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In reply to the discussion: Poverty in Kansas [View all]


(47,992 posts)
4. God! That piece is such a litany of horror stories, I hardly know where to begin!
Sun Jan 6, 2013, 05:24 PM
Jan 2013

I guess my main point would be: If it's supposed to be about good jobs, as SUBSIDY-Sam Brownback says it is, then, when you force the price of a commodity toooo low, and in this case the commodity would be the labor of the poor who have been disqualified by bureaucrats (who obtain their own paychecks through a type of SOCIALISM for those who get political patronage in our state, NOT on their qualifications to do the work they are doing, i.e. it's all ideology), how in f-ing hell do Republicans think the job-market is going to bid any higher for that labor than what the current price is, which can apparently range from $0 - $280. @ mo.

WHY would whatever jobs that do materialize out of this EXPERIMENT pay more than the going rate for those bodies? They won't, because no one is going to pay more than the going rate. Those won't be good jobs not only because wages will be low but also because Medicaid is gone.

Actually, I have an answer to this question of how Republicans think "decent" paying jobs will come out of this situation and it has to do with something else that is characteristic of the CHURCH-state in Kansas. People will get "decent" (ha!) wages depending upon their acceptance of certain other unstated, non-job-related, "qualifications", which happen ever so co-incidentally to be rather similar to those of the ideological social engineering bureaucrats who are doing this, ergo . . .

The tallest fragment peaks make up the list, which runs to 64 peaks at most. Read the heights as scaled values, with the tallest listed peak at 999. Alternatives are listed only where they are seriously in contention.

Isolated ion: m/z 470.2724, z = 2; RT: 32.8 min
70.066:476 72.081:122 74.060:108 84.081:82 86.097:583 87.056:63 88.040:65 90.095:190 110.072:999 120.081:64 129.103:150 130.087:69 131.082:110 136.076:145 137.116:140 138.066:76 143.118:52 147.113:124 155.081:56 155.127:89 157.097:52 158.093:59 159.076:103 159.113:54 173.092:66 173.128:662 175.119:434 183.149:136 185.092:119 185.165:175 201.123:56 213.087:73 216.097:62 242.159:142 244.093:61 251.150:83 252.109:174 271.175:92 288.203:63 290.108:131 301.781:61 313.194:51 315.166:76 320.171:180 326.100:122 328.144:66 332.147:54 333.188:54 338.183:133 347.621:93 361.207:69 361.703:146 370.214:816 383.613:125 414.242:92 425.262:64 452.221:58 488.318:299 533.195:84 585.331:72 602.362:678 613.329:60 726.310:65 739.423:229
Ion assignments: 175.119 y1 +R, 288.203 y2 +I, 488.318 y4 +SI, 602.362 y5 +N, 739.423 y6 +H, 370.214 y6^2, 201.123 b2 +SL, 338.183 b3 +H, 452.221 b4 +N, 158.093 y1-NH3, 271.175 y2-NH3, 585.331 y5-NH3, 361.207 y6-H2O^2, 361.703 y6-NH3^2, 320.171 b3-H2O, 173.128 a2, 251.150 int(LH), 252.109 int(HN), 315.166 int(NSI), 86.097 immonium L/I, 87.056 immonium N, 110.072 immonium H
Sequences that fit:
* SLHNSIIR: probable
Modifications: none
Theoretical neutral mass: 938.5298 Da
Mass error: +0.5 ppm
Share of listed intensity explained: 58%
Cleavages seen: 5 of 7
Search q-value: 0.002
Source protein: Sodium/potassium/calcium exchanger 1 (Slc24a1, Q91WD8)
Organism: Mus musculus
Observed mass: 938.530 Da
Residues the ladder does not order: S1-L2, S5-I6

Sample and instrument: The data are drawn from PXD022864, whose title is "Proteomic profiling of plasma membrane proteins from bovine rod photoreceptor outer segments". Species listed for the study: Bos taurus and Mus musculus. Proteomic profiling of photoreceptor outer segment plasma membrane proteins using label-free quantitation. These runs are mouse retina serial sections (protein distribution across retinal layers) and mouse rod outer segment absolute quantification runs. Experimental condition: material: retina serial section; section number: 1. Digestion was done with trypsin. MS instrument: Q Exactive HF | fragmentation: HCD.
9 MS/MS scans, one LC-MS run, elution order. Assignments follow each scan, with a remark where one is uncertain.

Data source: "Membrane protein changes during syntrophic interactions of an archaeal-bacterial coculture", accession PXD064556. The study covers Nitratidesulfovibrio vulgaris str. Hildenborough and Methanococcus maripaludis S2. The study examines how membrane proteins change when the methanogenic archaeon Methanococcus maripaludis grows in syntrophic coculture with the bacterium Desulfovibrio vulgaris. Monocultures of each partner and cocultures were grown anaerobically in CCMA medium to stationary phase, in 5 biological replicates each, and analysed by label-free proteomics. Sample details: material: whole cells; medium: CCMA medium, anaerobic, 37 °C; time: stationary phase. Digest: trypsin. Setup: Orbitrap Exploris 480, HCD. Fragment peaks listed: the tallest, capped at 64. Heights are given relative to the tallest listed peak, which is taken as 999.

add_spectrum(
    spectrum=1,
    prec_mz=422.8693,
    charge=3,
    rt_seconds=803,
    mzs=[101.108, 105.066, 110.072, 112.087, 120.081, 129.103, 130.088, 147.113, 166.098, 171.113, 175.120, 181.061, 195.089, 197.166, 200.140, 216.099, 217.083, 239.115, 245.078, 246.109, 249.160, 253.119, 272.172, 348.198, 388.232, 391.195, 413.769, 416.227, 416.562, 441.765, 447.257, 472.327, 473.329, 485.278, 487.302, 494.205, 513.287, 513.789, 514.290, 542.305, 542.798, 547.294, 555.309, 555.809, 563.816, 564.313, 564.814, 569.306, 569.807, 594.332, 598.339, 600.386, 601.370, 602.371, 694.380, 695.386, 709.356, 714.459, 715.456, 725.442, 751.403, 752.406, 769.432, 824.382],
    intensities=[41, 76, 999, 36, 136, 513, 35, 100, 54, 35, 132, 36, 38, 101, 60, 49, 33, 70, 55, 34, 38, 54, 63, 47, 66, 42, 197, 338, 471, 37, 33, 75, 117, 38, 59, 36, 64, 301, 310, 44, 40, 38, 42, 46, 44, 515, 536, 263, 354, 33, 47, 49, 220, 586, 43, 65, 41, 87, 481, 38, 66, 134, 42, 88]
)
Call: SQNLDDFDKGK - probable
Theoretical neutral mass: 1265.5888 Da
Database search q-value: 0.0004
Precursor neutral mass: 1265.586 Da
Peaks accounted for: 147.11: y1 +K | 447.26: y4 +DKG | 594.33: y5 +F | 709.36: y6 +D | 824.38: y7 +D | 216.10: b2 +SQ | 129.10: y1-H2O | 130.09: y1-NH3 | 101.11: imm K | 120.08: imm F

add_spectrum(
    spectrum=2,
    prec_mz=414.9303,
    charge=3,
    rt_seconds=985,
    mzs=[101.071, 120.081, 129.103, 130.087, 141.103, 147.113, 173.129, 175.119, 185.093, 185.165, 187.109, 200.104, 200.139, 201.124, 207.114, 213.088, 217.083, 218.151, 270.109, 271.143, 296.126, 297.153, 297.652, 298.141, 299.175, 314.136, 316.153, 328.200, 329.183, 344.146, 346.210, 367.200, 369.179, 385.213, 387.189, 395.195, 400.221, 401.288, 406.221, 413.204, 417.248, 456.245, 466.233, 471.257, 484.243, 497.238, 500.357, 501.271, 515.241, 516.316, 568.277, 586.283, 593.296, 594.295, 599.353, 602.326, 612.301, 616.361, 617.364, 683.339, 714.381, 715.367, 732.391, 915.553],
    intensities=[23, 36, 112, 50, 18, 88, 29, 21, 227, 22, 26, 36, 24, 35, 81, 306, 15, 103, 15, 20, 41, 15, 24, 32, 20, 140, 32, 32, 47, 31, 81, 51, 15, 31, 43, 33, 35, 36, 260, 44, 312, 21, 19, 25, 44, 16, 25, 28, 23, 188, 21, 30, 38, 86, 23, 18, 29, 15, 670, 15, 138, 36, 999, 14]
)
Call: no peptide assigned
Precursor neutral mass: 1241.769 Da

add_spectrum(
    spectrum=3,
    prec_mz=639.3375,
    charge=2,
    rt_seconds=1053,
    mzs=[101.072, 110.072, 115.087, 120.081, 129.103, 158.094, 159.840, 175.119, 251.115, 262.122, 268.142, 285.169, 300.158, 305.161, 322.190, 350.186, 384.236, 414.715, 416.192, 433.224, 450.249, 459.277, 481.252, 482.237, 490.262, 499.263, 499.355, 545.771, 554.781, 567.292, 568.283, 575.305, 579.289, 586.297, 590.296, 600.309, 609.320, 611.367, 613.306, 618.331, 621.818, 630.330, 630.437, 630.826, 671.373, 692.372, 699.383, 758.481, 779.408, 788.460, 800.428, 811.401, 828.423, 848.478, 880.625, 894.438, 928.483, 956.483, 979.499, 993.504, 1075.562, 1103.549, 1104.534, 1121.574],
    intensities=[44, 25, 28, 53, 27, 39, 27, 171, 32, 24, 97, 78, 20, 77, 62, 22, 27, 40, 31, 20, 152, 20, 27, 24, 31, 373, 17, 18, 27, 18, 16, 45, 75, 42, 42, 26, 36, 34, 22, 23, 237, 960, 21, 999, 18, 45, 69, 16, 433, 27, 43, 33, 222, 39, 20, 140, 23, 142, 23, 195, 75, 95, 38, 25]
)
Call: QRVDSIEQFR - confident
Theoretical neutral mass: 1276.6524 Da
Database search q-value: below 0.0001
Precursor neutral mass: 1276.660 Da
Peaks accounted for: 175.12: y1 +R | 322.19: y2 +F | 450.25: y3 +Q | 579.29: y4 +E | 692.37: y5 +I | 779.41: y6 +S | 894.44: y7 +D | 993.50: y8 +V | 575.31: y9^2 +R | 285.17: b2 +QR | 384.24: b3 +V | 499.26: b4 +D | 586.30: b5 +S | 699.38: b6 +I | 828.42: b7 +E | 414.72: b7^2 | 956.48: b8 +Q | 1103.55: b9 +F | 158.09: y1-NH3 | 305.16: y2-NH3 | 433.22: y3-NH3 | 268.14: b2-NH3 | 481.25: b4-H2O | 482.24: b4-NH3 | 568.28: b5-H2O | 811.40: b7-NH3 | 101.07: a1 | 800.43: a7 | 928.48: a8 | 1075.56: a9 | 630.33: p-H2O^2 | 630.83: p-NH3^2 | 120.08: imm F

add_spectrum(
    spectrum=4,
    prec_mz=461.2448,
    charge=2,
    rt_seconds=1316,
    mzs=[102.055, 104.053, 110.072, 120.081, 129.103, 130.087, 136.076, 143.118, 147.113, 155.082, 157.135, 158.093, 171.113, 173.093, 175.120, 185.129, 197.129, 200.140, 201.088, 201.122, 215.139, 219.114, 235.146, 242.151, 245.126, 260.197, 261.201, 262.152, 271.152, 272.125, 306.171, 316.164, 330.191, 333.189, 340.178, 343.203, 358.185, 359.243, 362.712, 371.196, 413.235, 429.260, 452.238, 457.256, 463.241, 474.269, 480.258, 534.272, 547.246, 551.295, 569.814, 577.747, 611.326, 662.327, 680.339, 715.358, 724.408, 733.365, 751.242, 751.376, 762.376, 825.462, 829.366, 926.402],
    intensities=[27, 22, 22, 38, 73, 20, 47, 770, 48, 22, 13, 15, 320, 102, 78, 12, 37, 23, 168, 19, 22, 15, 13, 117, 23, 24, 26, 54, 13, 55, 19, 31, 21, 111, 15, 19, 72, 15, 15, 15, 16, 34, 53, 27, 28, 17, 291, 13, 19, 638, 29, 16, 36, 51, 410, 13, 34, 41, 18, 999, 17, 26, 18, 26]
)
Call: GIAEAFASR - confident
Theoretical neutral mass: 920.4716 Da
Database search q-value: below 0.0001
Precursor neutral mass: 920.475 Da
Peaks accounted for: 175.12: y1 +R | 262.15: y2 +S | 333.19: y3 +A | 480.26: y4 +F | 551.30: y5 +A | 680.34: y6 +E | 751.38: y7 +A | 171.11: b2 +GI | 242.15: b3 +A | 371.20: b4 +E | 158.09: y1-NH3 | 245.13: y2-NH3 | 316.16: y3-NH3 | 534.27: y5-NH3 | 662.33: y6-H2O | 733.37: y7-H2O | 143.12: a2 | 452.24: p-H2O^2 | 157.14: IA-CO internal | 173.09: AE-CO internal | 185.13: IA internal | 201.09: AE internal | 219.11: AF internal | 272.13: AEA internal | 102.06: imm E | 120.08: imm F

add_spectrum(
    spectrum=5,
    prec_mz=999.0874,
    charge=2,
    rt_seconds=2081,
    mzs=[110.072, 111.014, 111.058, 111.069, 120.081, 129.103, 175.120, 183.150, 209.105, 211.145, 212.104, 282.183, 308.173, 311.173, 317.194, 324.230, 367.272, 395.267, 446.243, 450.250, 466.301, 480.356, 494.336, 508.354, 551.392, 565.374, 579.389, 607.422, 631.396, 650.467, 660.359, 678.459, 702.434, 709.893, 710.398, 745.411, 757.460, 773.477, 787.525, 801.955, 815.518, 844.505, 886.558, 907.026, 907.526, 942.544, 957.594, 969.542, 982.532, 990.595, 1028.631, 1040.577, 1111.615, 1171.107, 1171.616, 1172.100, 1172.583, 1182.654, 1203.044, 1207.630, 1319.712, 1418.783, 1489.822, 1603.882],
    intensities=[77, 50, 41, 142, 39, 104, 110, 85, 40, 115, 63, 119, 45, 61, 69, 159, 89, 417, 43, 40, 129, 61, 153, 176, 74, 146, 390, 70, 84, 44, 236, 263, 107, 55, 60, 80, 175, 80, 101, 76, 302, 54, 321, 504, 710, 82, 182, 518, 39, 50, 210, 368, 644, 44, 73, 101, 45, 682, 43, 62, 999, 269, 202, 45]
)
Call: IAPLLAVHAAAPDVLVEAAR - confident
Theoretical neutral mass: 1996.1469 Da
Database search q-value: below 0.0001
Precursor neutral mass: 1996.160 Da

Kansas has turned into a market for indentured servants.

“Everybody is concerned that we are shrinking the social safety net. So much of it is happening behind closed doors and under the radar.”

Some 384,000 Kansans, or 13.8 percent of the state’s population, live at or below the poverty line, $23,050 a year for a family of four. That’s up by nearly 80,000 people since before the recession hit in 2008. Among children, the numbers have jumped 34,000, from 14.5 percent to nearly 19 percent. . . .

In May, the sweeping Brownback-led tax code changes that eliminated income taxes for an estimated 191,000 small businesses took away longstanding tax breaks for child- and dependent-care expenses and money spent on food taxes that helped a combined 430,000 Kansans, including the working poor.

Another policy, enacted months before, eliminated food stamps to the families of 2,200 Kansas children, all U.S. citizens, because some income in their households came from family members who were in the country illegally. The state determined they should not be counted in the formula to determine benefits.

Families that qualify for TANF cash assistance, which amounts to $280 a month on average, are among the poorest of the poor, with annual incomes no greater than 28 percent of the federal poverty level — about $6,500 for a family of four.

When Brownback took office, 39,000 severely poor Kansans received TANF. Since October 2011, when the administration instituted stricter rules defining who could receive the cash assistance, 38 percent of them — or almost 15,000 people — no longer do. . . .

In Kansas, the food stamp program has grown substantially under Brownback — up 21 percent, from 260,000 to 315,000 recipients, since he took office. Monthly spending per person has nearly doubled, from $66 to $125.

Even at $16,500 a year in food stamps, if the Hartzes’ food benefit were counted as income, they would still be living at less than 40 percent of the federal poverty level for a family their size.

Read more here: http://www.kansascity.com/2013/01/05/3996591/poverty-in-kansas-some-fear-that.html#storylink=cpy
Latest Discussions»Region Forums»Kansas»Poverty in Kansas»Reply #4